Android users fall into two camps - those who bought an Android phone for the flexibility and customisation capabilities. The other those just starting out with their first smartphone. The former group don't strike me as the target market for Home - I just can't see them giving up their widgets and flexibility for Facebook.
The second group will probably welcome Home as a much easier way to interact with their phones and Facebook. Of course as this group generally has lower spec phones it may be some time before Facebook Home becomes available to them.
Neither of these groups is really Facebook's target market. The real thrust of Facebook Home is at those people who don't have a phone yet, probably don't use Facebook and don't already have a preconceived notion of what a phone should be or do.
The modest specifications of the HTC First device that made its debut alongside Home yesterday points the way forward. Even the name is a big clue to its target. Facebook has been watching as millions of new users choose Android phones for their first device and enter the Android ecosystem - Google+ included.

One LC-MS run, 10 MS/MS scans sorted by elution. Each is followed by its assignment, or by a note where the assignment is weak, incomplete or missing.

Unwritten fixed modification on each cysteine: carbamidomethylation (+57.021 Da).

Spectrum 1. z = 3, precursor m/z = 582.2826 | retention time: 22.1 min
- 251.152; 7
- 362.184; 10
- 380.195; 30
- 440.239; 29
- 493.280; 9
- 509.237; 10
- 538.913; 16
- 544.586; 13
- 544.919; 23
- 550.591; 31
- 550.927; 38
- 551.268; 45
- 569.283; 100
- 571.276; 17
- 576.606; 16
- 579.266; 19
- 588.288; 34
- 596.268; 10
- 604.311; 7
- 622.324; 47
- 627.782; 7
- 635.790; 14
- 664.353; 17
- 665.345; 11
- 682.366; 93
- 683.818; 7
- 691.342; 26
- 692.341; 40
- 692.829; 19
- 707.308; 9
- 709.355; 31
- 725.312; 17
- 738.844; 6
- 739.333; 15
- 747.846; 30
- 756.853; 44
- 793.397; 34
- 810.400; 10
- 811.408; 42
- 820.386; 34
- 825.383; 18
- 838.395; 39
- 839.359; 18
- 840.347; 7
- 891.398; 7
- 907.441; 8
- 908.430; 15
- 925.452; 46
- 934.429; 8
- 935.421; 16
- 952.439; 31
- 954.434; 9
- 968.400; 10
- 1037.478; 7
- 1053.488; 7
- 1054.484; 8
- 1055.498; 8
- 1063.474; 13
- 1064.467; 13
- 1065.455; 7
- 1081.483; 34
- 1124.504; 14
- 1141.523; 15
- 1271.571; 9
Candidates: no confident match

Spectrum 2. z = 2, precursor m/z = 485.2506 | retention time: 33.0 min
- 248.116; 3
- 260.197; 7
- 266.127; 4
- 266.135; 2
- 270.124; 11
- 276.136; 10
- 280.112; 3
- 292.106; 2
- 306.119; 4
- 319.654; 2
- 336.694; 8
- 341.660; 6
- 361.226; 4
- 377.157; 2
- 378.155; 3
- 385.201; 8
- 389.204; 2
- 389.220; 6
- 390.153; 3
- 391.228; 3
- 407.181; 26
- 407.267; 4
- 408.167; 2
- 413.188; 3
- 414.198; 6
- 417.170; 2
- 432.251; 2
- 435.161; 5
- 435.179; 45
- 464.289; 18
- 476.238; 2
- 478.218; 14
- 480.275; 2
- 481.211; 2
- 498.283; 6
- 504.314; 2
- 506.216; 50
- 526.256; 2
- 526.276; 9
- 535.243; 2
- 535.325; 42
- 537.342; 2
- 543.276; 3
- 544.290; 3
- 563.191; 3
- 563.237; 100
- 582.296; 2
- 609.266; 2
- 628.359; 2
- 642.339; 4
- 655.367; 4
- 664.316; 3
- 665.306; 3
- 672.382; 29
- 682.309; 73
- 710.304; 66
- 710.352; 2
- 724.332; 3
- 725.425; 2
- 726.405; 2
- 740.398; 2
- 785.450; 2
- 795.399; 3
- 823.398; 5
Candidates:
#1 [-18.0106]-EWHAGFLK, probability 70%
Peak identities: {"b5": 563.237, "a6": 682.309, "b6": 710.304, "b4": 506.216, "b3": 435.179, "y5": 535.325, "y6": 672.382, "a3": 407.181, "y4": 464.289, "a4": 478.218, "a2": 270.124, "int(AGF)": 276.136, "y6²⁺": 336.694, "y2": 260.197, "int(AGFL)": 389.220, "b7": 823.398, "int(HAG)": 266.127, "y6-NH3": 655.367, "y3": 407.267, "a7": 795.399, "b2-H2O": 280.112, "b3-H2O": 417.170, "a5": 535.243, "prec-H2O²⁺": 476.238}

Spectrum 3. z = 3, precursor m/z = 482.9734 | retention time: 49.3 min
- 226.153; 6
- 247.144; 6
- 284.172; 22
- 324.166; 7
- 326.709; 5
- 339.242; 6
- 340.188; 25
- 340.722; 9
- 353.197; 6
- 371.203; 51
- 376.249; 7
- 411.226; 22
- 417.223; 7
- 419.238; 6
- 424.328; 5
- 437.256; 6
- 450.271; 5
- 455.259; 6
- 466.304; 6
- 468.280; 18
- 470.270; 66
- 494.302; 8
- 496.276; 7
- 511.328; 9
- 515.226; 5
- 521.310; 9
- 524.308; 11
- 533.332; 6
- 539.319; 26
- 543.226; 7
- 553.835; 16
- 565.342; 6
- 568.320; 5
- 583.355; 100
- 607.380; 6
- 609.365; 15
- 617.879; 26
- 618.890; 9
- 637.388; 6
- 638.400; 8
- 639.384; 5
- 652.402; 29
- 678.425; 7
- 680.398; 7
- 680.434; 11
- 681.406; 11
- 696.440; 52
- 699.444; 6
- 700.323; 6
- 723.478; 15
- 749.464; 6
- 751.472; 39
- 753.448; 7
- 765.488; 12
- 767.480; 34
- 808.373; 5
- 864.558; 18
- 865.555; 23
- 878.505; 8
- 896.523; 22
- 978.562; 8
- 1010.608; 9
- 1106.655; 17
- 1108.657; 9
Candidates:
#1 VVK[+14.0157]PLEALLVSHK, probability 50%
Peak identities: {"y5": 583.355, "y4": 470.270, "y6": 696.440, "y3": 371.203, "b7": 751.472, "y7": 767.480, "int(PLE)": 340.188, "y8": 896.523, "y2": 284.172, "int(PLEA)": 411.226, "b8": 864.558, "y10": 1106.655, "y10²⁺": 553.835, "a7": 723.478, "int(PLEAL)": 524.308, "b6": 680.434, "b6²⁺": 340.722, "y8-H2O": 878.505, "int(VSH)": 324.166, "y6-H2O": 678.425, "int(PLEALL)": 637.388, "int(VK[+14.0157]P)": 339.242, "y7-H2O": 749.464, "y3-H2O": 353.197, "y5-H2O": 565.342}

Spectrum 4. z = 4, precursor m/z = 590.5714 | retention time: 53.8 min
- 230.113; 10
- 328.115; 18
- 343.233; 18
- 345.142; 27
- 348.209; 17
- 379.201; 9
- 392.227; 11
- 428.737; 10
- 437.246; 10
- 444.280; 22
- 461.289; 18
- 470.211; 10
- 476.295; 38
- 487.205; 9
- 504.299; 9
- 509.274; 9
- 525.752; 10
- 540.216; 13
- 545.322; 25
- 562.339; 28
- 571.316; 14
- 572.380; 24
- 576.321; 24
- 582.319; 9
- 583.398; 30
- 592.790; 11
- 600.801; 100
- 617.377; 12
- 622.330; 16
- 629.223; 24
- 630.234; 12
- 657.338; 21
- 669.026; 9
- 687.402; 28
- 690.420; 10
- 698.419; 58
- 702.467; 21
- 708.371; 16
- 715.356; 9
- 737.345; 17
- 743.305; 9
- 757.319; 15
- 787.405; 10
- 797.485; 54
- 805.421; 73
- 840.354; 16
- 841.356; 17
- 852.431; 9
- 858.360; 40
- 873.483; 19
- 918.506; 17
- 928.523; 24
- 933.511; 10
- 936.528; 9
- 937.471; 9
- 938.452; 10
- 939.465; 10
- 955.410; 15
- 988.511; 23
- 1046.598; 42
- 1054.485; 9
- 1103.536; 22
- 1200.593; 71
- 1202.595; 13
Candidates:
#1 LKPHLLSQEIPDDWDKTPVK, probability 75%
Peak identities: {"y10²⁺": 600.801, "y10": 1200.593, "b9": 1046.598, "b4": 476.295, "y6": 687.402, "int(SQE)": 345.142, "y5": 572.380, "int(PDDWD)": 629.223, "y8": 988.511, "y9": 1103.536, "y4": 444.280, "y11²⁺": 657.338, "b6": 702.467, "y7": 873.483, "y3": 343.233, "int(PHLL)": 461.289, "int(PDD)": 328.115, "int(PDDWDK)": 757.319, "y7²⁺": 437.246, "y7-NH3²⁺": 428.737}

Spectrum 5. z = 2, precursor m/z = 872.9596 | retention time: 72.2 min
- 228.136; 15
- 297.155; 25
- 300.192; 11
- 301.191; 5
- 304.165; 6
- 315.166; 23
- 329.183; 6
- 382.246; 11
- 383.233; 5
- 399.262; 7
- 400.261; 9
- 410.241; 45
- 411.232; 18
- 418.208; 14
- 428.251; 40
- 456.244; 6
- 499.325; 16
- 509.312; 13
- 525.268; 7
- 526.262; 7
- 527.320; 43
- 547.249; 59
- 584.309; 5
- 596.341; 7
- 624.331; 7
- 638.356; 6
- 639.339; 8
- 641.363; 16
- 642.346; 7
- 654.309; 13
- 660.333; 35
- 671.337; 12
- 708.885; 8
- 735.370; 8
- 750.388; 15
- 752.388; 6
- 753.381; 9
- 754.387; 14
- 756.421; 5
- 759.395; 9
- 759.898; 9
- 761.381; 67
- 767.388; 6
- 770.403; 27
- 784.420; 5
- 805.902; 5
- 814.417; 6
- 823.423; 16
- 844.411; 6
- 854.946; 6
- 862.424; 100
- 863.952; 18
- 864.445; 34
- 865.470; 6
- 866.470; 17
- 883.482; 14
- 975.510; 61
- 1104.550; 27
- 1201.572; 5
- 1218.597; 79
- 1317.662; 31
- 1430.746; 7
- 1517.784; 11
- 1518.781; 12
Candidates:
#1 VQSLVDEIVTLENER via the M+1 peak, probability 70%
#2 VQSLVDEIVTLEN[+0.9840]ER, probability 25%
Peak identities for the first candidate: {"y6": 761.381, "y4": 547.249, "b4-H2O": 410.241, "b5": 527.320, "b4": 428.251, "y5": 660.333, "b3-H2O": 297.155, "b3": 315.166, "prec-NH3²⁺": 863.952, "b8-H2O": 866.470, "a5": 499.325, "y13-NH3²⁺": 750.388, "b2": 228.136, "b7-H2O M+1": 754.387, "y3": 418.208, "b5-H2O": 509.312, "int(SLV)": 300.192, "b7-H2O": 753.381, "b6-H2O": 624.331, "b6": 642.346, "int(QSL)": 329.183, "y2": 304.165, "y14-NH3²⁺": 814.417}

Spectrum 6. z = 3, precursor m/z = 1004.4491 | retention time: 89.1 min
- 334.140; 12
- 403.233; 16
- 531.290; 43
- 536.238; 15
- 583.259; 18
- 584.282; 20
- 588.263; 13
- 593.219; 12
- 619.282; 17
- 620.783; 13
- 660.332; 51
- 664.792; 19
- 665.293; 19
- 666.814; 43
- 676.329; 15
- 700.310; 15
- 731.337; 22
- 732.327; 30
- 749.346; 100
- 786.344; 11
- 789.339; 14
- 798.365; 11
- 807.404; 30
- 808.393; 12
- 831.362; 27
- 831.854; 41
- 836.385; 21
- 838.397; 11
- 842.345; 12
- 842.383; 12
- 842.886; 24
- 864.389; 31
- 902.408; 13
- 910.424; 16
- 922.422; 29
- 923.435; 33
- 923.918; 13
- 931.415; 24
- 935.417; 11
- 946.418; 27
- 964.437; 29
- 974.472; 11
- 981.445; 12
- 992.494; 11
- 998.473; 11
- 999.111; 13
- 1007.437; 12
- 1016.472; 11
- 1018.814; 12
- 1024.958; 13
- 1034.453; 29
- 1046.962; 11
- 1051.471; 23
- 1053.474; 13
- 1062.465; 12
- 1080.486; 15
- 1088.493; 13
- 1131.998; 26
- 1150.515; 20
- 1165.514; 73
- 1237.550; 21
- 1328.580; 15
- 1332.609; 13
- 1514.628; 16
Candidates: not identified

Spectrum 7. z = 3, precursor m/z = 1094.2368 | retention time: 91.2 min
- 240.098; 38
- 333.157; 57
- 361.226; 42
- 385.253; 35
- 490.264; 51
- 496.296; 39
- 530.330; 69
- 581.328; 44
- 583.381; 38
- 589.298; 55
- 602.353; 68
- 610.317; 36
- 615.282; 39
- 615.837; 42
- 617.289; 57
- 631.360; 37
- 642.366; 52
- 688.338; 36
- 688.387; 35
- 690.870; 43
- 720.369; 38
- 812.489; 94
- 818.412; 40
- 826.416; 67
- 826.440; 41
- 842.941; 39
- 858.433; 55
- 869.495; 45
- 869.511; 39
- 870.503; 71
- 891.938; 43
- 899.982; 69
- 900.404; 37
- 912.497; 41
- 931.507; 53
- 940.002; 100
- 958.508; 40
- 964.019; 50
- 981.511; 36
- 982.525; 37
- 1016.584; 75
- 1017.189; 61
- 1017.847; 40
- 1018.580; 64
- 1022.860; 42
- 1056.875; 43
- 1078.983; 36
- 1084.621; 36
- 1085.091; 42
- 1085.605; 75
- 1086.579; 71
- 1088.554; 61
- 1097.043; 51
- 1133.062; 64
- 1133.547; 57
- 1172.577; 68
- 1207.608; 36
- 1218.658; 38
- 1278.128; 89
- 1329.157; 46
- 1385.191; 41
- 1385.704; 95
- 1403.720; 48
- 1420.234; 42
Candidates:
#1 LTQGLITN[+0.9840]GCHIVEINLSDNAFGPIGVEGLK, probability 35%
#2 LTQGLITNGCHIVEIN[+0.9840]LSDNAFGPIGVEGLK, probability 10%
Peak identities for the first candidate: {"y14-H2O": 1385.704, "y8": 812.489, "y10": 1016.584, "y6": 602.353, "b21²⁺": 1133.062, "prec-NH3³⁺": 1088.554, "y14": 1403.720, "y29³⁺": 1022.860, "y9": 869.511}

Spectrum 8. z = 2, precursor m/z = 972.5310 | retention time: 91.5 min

Home, the First and all that will follow seeks to achieve to goals: firstly to try and get those new users straight into the Facebook network. And secondly to ease access to the sort of marketable information that Facebook sells to keep its business model turning.
Expect to see the rapid arrival of more low end phones running Home by default, possibly even with additional subsidies from Facebook.
For Facebook the product isn't Facebook or the phone, its the user. Yesterday's announcement was all about making that product easier to sell.